Christina Garman is an assistant professor in the Department of Computer Science at Purdue University. Her research interests focus largely on practical and applied cryptography, namely the design and analysis of real world cryptographic systems. She aims to make it easier to design and securely deploy new and complex cryptographic systems while preventing insecurities from occurring in such systems. As part of this, her work thus far has been on both building and deploying secure cryptographic systems, as well as analyzing existing systems. This includes past work on cryptographic automation and building "keyless CDNs", as well as exploring the weaknesses of RC4 in TLS and discovering flaws in Apple's iMessage, and her current work focusing on removing the "human element" from the deployment and analysis of cryptographic systems through the use of cryptographic automation and the development of tools. She received an NSF CAREER Award in 2021, and her work has received a best paper award at ACM CCS and been featured in numerous media, including The Washington Post, The New York Times, Wired, and The Economist. She is also one of the co-founders of Zcash, a privacy preserving cryptocurrency based on her work on Zerocash. She received her MS and Ph.D. from Johns Hopkins University in Computer Science in 2013 and 2017 respectively, and a BS in Computer Science Engineering and a BA Mathematics, with a minor in Physics, from Bucknell University in 2011.
Ph.D., Computer Science
Advisors: Dr. Matthew D. Green
Johns Hopkins University, Baltimore, Maryland
Completed December 2017
Master of Science in Engineering, Computer Science
Johns Hopkins University, Baltimore, Maryland
Completed December 2013
Bachelor of Science, Computer Science and Engineering
Bachelor of Arts, Mathematics
Bucknell University, Lewisburg, PA
Completed May 2011
Cryptography has shown itself to be invaluable in everyday life, especially as more and more devices and interactions are moving to the online world. Whether it is browsing the web, making a purchase, or sending a message to a friend, cryptography is everywhere. Despite the fact that users (often unknowingly) rely on the security of systems that use cryptography, recent years have seen a number of serious vulnerabilities in the cryptographic pieces of systems, some with large consequences. These have been caused by various problems, including poor designs, difficulty of implementation, and use (or misuse) of (in)secure primitives.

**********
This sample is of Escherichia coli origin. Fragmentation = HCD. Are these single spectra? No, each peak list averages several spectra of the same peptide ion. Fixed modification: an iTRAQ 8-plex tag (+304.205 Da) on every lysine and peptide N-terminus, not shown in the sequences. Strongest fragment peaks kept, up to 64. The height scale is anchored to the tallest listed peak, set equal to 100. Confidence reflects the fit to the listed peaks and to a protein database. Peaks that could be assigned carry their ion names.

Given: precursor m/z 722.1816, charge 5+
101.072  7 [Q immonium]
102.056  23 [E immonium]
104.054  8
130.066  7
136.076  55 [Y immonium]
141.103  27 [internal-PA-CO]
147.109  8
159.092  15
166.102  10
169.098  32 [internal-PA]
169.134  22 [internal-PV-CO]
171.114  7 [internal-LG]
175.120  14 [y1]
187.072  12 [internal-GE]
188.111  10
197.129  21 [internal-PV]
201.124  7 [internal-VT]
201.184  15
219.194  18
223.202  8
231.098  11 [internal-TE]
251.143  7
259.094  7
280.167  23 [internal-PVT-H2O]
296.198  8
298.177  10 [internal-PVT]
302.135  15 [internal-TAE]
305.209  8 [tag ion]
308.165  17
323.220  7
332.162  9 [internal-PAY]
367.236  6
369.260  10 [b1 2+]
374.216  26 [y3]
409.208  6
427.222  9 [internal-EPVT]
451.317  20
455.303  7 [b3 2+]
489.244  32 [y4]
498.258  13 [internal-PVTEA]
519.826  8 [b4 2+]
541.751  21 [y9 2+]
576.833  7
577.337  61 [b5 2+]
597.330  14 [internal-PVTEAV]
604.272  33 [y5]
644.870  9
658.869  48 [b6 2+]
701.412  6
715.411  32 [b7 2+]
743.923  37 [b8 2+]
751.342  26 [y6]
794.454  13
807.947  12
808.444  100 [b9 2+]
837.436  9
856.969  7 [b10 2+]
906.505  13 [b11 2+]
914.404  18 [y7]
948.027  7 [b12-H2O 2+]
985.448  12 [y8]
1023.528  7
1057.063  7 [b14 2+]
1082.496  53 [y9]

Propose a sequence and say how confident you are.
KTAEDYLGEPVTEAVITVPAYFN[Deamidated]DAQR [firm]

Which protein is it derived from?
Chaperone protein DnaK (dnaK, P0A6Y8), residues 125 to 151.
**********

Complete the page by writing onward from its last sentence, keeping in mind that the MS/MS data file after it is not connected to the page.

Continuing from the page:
My research interests focus on practical and applied cryptography, namely the design and analysis of real world cryptographic systems. I aim to make it easier to design and securely deploy new and complex cryptographic systems while preventing insecurities from occurring in such systems. While this currently involves a large amount of manual work, my goal is to instrument many of these processes through the use of cryptographic automation, including automating the discovery of cryptographic vulnerabilities and building tools to aid in the deployment of complex cryptography.
I am fortunate to be able to work with many great students on this research!
See my CV for more information.
USENIX Workshop on Offensive Technologies (WOOT) 2021
USENIX Security 2021
International Conference on Financial Cryptography and Data Security 2021
International Conference on Financial Cryptography and Data Security 2020
IEEE Security and Privacy 2020
International Conference on Financial Cryptography and Data Security 2019
IEEE Security & Privacy on the Blockchain (IEEE S&B) 2019
ACM Advances in Financial Technologies (AFT) 2019
ACM CCS 2018
Workshop on Bitcoin Research 2018
International Conference on Financial Cryptography and Data Security 2018
Proceedings on Privacy Enhancing Technologies (PoPETs 2018.2) Reviewer
Workshop on Bitcoin Research 2017
Proceedings on Privacy Enhancing Technologies (PoPETs 2017.4) Reviewer
World Wide Web Conference (WWW) Security and Privacy Track 2016
Workshop on Bitcoin Research 2016
IEEE Security and Privacy (Student) 2016
USENIX Workshop on Offensive Technologies (WOOT) 2015
Workshop on Bitcoin Research 2015
Subreviews for PKC 2012, USENIX 2012, FC 2014, USENIX 2014, CCS 2014, FC 2015, USENIX 2015, USENIX 2016, CRYPTO 2016
Phoenix: an extension of the Graphene libOS for Intel SGX hardware enclaves which introduces a new architectural primitive called conclaves: containers of enclaves as well as a "keyless CDN"
AutoGroup+: cryptographic tool for securely and automatically converting Type-I (symmetric) to Type-III (asymmetric) pairing schemes
Zerocash: privacy-preserving decentralized anonymous payment system